Foreign and Commonwealth Office in cooperation with the Ministry of Defence and Department for International Development.
The Foreign and Commonwealth Office (FCO) has lead responsibility for the United Kingdom’s peacekeeping policy. The FCO is supported in delivery of policy by the Ministry of Defence (MOD) and Department for International Development (DFID).
The UK’s peacekeeping policy flows from the tri-departmentally (FCO, MOD & DFID) owned Building Stability Overseas Strategy (BSOS). The strategy focuses on improving the effectiveness of the UK effort by strengthening the whole of Government approach and refining its priorities. It sets out why stability matters to the UK and identifies the three mutually-supporting pillars which guide UK responses to conflict: early warning; rapid crisis prevention and response; and investing in upstream prevention.
The Defence Academy is the institution responsible for post-graduate education and the majority of training for members of the UK Armed Forces and Ministry of Defence Civil Servants. It also provides non-technical research and assessment, and is the Ministry of Defence’s primary link with UK universities and other international military educational institutions. The Academy delivers education in the management of defence at Government level; leadership at the corporate and strategic level; command and staff training; and the management and exploitation of military technology. It also contributes to the UK’s Defence Relations strategy, liaising closely with the foreign and commonwealth office and the department for international development.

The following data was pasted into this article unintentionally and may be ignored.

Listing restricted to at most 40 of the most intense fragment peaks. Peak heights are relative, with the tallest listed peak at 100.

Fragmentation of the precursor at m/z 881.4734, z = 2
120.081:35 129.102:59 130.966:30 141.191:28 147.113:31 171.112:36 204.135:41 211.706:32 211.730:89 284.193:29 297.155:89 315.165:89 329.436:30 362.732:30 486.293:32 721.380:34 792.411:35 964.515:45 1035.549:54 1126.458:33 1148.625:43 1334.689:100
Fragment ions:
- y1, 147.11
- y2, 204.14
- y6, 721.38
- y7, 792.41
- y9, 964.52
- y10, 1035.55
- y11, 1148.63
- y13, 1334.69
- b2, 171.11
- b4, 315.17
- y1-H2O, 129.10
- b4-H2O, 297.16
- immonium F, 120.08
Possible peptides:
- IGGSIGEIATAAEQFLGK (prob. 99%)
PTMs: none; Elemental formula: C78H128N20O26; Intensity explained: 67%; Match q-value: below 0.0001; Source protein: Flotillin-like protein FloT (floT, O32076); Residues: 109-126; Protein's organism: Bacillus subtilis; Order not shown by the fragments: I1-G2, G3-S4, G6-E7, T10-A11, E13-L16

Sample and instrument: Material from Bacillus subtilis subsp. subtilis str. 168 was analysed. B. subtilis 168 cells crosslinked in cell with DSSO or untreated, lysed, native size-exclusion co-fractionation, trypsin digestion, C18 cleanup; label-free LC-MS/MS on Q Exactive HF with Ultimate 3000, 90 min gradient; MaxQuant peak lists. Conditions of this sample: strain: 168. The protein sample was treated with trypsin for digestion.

UK representatives, also from the London School of Economics and Political Science, have participated in the Challenges Forum since the beginning of the Forum, and in 2005, the Ministry of Defence in cooperation with the Foreign and Commonwealth Office and the Department for International Trade and Development, hosted a Challenges seminar on ‘Meeting the Challenges of Peace Operations in the 21st Century’ at the Defence Academy in Shrivenham. The seminar was part of the United Kingdom European Union Presidency Agenda that year.